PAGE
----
54 Garfield Avenue,
Madison, New Jersey,
April 25, 1925.
There is so much I should like to say that I scaree [sic] know where to begin. Our two boys keep us quite busy mending both clothes and body during the very strenuous baseball season. Saturday the first "real" game was played; and of course "we" were victorious. The team is called "The Highlanders"--not out of respect to the Campbells, as I at first thought, but because we live adjacent to the highest spot in Madison. School work is an awful bore during "this season", and the homework is done in an indifferent sort of way. This morning I found Donald's French book under his pillow. "His mind was on it", you see; but what he actually absorbed I do not know and dare not think. He is our fourteen year old and a regular fellow.
Friday Gordon came home very jubilant because he had gotten one hundred percent on an arithmetic test--most unusual! So I began to inquire into his sudden precocity and found there was only one question asked, and it happened he had taken the extreme trouble to inform himself prior to the examination on one point, and happened to draw the lucky card.
So, you see I am busy--not only at home, but also checking up ours as well as other people's children at school. How I do hope that some day before our grandchildren have children the human race of school teachers will have progressed enough to do away with examinations, and take the children for their real worth--educate instead of trying to make them imbibe a lot of information.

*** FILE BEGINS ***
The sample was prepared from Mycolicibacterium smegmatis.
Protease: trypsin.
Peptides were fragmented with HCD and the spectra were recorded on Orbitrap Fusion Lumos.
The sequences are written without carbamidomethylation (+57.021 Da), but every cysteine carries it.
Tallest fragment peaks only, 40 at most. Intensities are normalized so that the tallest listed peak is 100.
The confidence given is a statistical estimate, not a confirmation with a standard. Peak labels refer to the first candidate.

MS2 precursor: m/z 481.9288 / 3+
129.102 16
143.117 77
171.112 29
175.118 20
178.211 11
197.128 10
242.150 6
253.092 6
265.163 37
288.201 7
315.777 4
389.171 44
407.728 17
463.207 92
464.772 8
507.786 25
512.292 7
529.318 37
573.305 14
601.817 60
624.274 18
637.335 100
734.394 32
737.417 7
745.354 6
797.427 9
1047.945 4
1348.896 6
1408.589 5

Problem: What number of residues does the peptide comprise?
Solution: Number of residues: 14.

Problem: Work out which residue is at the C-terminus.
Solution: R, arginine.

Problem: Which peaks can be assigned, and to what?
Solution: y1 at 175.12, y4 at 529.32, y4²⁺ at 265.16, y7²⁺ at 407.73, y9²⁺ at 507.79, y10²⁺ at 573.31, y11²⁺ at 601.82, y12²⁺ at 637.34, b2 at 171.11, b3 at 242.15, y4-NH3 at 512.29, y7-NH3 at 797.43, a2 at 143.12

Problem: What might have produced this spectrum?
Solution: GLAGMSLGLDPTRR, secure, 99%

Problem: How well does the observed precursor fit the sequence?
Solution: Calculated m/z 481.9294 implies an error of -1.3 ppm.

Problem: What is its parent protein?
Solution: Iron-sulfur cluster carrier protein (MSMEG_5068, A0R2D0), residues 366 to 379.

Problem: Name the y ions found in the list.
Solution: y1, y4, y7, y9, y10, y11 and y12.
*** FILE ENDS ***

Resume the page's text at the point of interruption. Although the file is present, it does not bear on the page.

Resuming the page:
Our Parent-Teacher Association is a really live youngster. It succeeds in doing something for the community once in a while and always gets a fine write-up in the daily and weekly papers. Publicity counts for more than we realize. We have been trying to bring the "midway" of our County Fair within the law, and it's been a huge job to get the Fair Association's sanction to abolish the games of chance and other things that have an immoral influence. This action brought about a lot of criticism against our local carnivals, so it again fell upon us as parents to ask our Borough Council to reconsider and weigh the matters carefully before granting permits. When a request was made by one of the local organizations for a permit last week the Council voted four to two against granting the permit in spite of the Mayor's plea for carnivals.
Saturday, May second, we are to have a food sale and we hope to clear one hundred dollars. Thus Parent-Teacher Association(with a membership of two hundred) of which I am the President, with the Womans [sic] Club (with a membership of three hundred thirty) of which I am Program Committee Chairman, besides several other things keep me too busy to be on time with my "Cousins Letter"; but not too busy to be happy to see any of you any time.
We thoroughly enjoyed the short visits of several cousins during the year, and I hope that next year I may have the pleasure of meeting those whom I have nor met and meeting again those whom I have met before.
Copyright © 2000, 2013, 2014 William B. Thompson. Commercial use prohibited.